What Energy Bankers Are Really Saying: "We Are Looking To Save Ourselves Now"

There are three important observations in the latest "Things We've Learned This Week" weekly report from Credit Suisse's James Wicklund. 

The first, is that anyone holding out for a big push higher across energy equities as a result of a wave of distressed equity M&A can give up: according to Credit Suisse the next wave of mergers will take place via "debt negotiations", not equity buyout offers: "the best M&A will be done on the credit side, not the equity side." This means that instead of stock prices rising, they will collapse as companies engage in corporate reorgs, ones where the debt is impaired partially, and by definition, the equity fully.

The second is that the Dallas Fed was lying when it said our story about the Dallas Fed forcing energy lenders to delay counterparty bankruptcies as long as possible was untrue. This is what Credit Suisse just said:

Give and take between the Comptroller of the Currency and the Fed generated stories of big banks being a bit more lenient rather than swamping regional banks with failures. E&P companies had their borrowing bases upheld, for now, but were told to generate additional liquidity or have those bases cut in the spring

Precisely as we said; it also explains the significant delay in the announcement of Chapter 11 (and 7) filings from the shale patch. It also explains the surge in companies reducing or outright cutting dividends.

But not even these attempts to dramatically conserve liquidity are giving the lender banks much comfort, because as Wicklung says:

while your borrowing base might be upheld, there will be minimum liquidity requirements before capital can be accessed. It is hitting the OFS sector as well. As one banker put it, "we are looking to save ourselves now," with banks selling company debt for as low as $0.10 on the dollar on companies that only had a 50-75% borrow rates to start.

Wicklund's full note:

Yikes. We had some interesting conversations with a few friends this week who were swapping "war stories" about the current market. The stories demonstrate the view that acquisitions will be done through debt negotiations, not equity buyout offers. In the E&P space, many banks admit to giving their customers a bit of a pass during fall redeterminations. That was then, this is now. Give and take between the Comptroller of the Currency and the Fed generated stories of big banks being a bit more lenient rather than swamping regional banks with failures. E&P companies had their borrowing bases upheld, for now, but were told to generate additional liquidity or have those bases cut in the spring. The second part was not lost on company boards of directors who have pressured managements to dramatically reduce capex. Now, while your borrowing base might be upheld, there will be minimum liquidity requirements before capital can be accessed. It is hitting the OFS sector as well. As one banker put it, "we are looking to save ourselves now," with banks selling company debt for as low as $0.10 on the dollar on companies that only had a 50-75% borrow rates to start. That pushes the value to $0.05-0.075 to the dollar. Buying the debt at a significant discount and getting the banks to accept a haircut, rather than going through an expensive bankruptcy process that generates the same results, is the conventional wisdom. That means the best M&A will be done on the credit side, not the equity side. As one friend put it, we just have to find the "nuclear cockroaches" that will survive. Ugly.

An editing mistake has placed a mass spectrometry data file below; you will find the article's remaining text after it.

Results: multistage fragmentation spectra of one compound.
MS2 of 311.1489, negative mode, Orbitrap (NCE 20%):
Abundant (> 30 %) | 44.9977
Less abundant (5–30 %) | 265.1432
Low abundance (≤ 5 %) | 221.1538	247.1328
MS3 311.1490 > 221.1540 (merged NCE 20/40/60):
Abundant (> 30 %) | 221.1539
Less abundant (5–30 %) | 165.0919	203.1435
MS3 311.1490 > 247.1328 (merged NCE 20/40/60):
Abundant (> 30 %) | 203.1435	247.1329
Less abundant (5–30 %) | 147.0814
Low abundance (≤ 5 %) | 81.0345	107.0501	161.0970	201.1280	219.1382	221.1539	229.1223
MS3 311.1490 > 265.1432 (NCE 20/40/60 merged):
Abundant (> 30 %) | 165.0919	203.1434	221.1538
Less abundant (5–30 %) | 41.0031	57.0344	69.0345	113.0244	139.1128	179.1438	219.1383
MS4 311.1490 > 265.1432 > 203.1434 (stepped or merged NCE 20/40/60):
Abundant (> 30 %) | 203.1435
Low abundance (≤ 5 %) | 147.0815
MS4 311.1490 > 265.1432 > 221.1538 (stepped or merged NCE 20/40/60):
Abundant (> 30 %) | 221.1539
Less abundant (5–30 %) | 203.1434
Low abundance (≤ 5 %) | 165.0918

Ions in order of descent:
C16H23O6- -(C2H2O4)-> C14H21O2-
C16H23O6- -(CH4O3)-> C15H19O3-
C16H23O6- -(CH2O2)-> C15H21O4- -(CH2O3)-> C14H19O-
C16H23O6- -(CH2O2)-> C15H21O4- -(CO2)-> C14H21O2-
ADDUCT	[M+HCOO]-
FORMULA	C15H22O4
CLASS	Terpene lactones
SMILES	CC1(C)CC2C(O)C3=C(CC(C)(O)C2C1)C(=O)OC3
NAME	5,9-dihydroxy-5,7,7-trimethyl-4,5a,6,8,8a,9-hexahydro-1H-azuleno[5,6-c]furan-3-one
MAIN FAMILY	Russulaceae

For now, however, everyone is delaying the inevitable moment of "credit side M&A" (which is a euphemism for prepack reorganizations), in fading hopes oil will somehow surge and be the proverbial deus ex for the sector. It won't arrive, at which point the "nuclear cockroaches" will finally start emerging.